The World Bank has warned that poverty rates in Russia will return to the rates they reached in 2007 as the nation’s economy continues to contract, inflation rises, and individual purchasing power diminishes. These conditions underscore the belief, common in the former Soviet nation, that the ordinary people in Russia are once again bearing the brunt of the nation’s poor economic climate.
The World Bank warns that the number of poor people in Russia will climb to 20 million this year (the nation’s total population is 140 million). This will represent the largest increase in poverty the nation has experienced since the 1998-99 financial crisis.
The World Bank’s lead Russian Economist, Birgit Hansl, warned that the government would have troubles preventing the rise in poverty due to a sharp fall in government budget revenues stemming from the decline in oil prices.
Oil comprises Russia’s primary source of export revenues. Unfortunately, oil prices have dropped to less than $40 per barrel (they were $115 per barrel in June 2014). Russia has also suffered economically thanks to sanctions imposed by the West following Russia’s invasion of Ukraine.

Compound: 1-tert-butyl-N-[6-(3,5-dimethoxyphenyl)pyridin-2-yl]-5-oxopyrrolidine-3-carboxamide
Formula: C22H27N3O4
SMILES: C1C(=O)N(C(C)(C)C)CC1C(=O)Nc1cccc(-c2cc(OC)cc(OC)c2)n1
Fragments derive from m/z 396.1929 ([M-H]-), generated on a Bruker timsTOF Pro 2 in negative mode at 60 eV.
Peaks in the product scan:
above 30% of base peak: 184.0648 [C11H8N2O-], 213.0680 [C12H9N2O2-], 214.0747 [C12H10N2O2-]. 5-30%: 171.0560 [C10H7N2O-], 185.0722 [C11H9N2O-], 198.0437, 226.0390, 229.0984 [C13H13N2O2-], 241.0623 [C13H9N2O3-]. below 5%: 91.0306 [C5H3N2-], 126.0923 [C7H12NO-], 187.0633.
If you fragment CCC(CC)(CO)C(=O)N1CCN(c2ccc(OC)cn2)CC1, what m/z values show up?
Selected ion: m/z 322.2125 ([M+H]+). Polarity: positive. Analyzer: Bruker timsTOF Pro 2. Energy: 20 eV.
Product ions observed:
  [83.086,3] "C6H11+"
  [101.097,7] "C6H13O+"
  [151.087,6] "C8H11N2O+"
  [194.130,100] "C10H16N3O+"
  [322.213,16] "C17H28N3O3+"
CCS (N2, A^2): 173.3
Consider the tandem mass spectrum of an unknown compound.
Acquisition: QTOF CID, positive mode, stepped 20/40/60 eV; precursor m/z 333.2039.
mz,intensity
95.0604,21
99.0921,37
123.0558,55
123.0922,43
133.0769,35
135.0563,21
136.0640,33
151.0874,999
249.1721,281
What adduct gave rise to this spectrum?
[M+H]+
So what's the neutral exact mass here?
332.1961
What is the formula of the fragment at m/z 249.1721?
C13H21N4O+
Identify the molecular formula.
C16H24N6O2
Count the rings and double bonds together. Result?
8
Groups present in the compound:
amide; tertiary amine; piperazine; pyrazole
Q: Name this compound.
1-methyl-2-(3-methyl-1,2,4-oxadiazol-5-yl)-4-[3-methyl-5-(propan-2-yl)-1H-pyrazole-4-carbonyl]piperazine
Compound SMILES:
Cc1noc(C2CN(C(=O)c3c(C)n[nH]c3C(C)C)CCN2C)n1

Hansl said, “It’s clear the fiscal space is very small to continue with social expenditure increases.” She noted that such social expenditures could be better-targeted and proposed means testing as a way to better achieve the government’s goals.
World Bank Poverty Economist, Mikhail Matytsin, noted that the financial downturn would also cause a dramatic shift in consumption patterns. He and the Bank fear private consumption will drop by three percent this year, after having already dropped by nine percent in 2015.
The World Bank predicts these consumption levels will only begin to rise again in 2018. Before the most recent economic turndown, private consumption had been on the rise (a steady six percent year after year). The drops that have occurred during this most recent downturn are even steeper than the numbers posted during the 2008 global financial crisis.
During the most recent economic report on Russia, the World Bank downgraded its growth forecast, predicting a contraction in gross domestic product (GDP) of 1.9% this year. Next year, growth will rise to a modest 1.1%, well below average growth rates for similarly developed nations.
The World Bank believes Russia needs to experience serious structural reforms in order to ensure a return to economic growth. Unfortunately, it posited that such reforms were unlikely before the 2018 presidential election.